With the studios making less films there is an opportunity for us as a company on the production side, the sales side and the management side. Distributors still need films and we can fill this void. We're coming off a strong year with award winning films and a film that was nominated for a Golden Globe. We are trying to step things up on the production side and the acquisition side. We are working on a film that will star Hillary Duff and Kevin Zegers, plus we have three 3D animated films in post. I'm now developing more animation.
I specialize in structuring deals that incorporate tax credits, deferments, subsidies, sales and gap. We've made films in England, Scotland, India, Romania, Canada, Mexico, China, Australia, South Africa, Puerto Rico, New York, Georgia, California, just to name a few. We are now gearing up to make a movie in New Zealand and another in Hungary. Right now I'm working on a $15 million action, spy-thriller titled Department 13 that I've set up as a co-production between Germany and the UK. It was written and will be directed by a management client. We will shoot in Germany and post in the UK with 50% of our budget coming from Germany and the rest coming from a post equity deal in the UK, UK tax credits, pre-sales and gap. These are the films distributors want, especially since the studios are making less of these while focusing on tent pole films. We know what the distributors want because we talk to them regularly. As a sales company we have our finger on the pulse of the market.
We haven't lost touch with our art-house roots. In fact we are acquiring more foreign language films than ever and we have started a documentary division. We also recently produced Master Harold and the Boys which is based on the famous play by Athol Fugard. Between The Maid, Zona Sur and Undertow we have garnered a reputation in handling Spanish films and now we have the two new films in Sundance this year and O'Apostolo in post. O'Apostolo is a brilliant Spanish-language 3D stop motion animated film. We just did a huge deal for this film in Latin America where they are spending $7 million to release the film theatrically. We are developing a film that will be shot in Mexico and Uruguay but made in English with the director of Zona Sur (a director we represent) that is based on the largest prison escape in history. All the prisoners are political prisoners - doctors, lawyers, engineers, family men. Citizens in the local town secretly coordinate with the prisoners to orchestrate a fantastic escape.
We started a Gap fund called Mind the Gap. It can come in and close the last 10 or 20% of the financing or we can use it as a sales advance to acquire larger, star-driven finished films. The fund has the comfort of having us as the sales company because we sell, deliver and collect.
There is a wonderful synchronicity that is happening between our sales, production and management divisions that is gaining momentum towards making more commercial films, while we still strive to acquire unique specialty films and genre films.
Peter Belsito (PB) – So what is going on in our world now? What do you see happening in the film business?
Morris Ruskin (MR) – We are in the middle of the digital revolution and I don't take the word "revolution" lightly. The way we communicate, socialize, market, research, sell, etc. has and continues to go through enormous change. When we look back at this we will realize that what we are going through now is bigger than the printing press. Consumer habits are changing right in front of our eyes. Of course, this effects the way movies are distributed. For example, UltraViolet is a new platform backed by most of the studios that will allow consumers to buy a movie or digital download and then watch it on your TV, computer, iPad, iPhone, game console or any other device you own. As a result we are seeing studios produce larger, tent-pole movies to draw in the masses, we are seeing the way movies are marketed change and we are seeing independent films seeking new distribution avenues.
PB – So what are you doing along threes lines right now? Anything?
MR – For us change is opportunity. All these new digital avenues create new revenue streams. Some of the older revenue streams are shrinking as new ones arise but the key is that these platforms all need product. We are in the business of producing content. So it is an opportunity for us to make and sell movies, shorts, documentaries, etc. Because the studios are making more expensive films, they are making less films. Distributors still need product, so the opportunity is getting even bigger. Consumers don't only want tent-pole films, so here is another opportunity -- to deliver something more specialized. Most of the studios have shut down their independent distribution arm but audiences still want independent films. King's Speech is an example. As a result many small distribution companies have started up and they are looking to us for movies. There are good opportunities for niche films in terms of targeting demographics for marketing purposes. This is one reason Spanish Language films have been working for us. Last year we had a Spanish film with a gay theme that received a theatrical release. There is also opportunity for our management clients in terms of making content.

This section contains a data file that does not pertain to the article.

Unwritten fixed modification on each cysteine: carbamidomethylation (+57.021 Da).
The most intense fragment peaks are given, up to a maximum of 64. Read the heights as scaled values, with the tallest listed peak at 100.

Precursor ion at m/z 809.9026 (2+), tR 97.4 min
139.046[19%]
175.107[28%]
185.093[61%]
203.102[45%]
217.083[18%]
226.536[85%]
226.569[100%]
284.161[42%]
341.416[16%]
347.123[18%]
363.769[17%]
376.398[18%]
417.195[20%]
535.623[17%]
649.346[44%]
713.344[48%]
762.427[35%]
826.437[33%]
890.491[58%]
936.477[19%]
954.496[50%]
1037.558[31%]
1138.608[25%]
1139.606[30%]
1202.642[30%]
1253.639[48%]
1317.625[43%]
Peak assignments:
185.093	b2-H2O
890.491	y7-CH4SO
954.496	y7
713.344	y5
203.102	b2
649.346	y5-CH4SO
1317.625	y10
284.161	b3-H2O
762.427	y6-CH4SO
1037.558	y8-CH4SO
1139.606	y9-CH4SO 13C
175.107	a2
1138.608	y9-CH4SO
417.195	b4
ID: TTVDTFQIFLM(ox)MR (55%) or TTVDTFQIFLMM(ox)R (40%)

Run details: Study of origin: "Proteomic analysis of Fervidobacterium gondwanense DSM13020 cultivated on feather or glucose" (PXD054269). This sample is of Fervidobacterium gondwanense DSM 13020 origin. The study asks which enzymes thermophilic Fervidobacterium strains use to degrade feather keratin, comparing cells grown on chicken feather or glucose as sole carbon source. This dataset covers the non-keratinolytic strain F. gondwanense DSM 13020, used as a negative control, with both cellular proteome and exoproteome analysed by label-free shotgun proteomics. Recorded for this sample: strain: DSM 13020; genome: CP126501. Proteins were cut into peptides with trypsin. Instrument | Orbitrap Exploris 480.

PB – What other problems do you see?
MR – It is difficult for independent films to get theatrical distribution because marketing costs are so high. Theatrical distribution is the leader in terms of marketing a film on other platforms such as Home Video. To combat this we have to make quality niche independent films as they have a better chance of theatrical distribution. We can also make movies for a specific platform -- for example the SyFy Channel and channels similar to this in other countries. A film festival strategy can be a form of a theatrical release. We seek, cultivate, encourage media exposure at festivals and that’s very valuable to our marketing. Once in a while you may have a hit like Paranormal Activity but for most small budget films it is okay to play in festivals and then be available world-wide on Cable TV, VOD, digital platforms, DVD, Airlines, Hotels, etc.
PB – What else is new?
MR – The art-house distributors that we see cropping up pay less which means we have to make art-house movies for less. New cameras and editing systems allow us to do this. These movies have to be innovative and unique. There is no point in competing with the studios. We try make films that have a chance of catching on, getting into the top festivals, getting a theatrical release and finding an audience.
I also see the studios making less of the medium budget films. New Line used to make these years ago. We are developing thrillers and action films that can be made for $15 Million and under.
Shoreline has always been doing things ‘on our own’, pushing the envelope for new ways to work and succeed with our films. We are entrepreneurial and we are able to adapt quickly to change. Not only are we entrepreneurs but also all the distributors in every country are entrepreneurs that are coming up with new ideas and opportunities during this time of great change. With all these people working on new ideas, we are only seeing the beginning of the digital revolution. These are exciting times.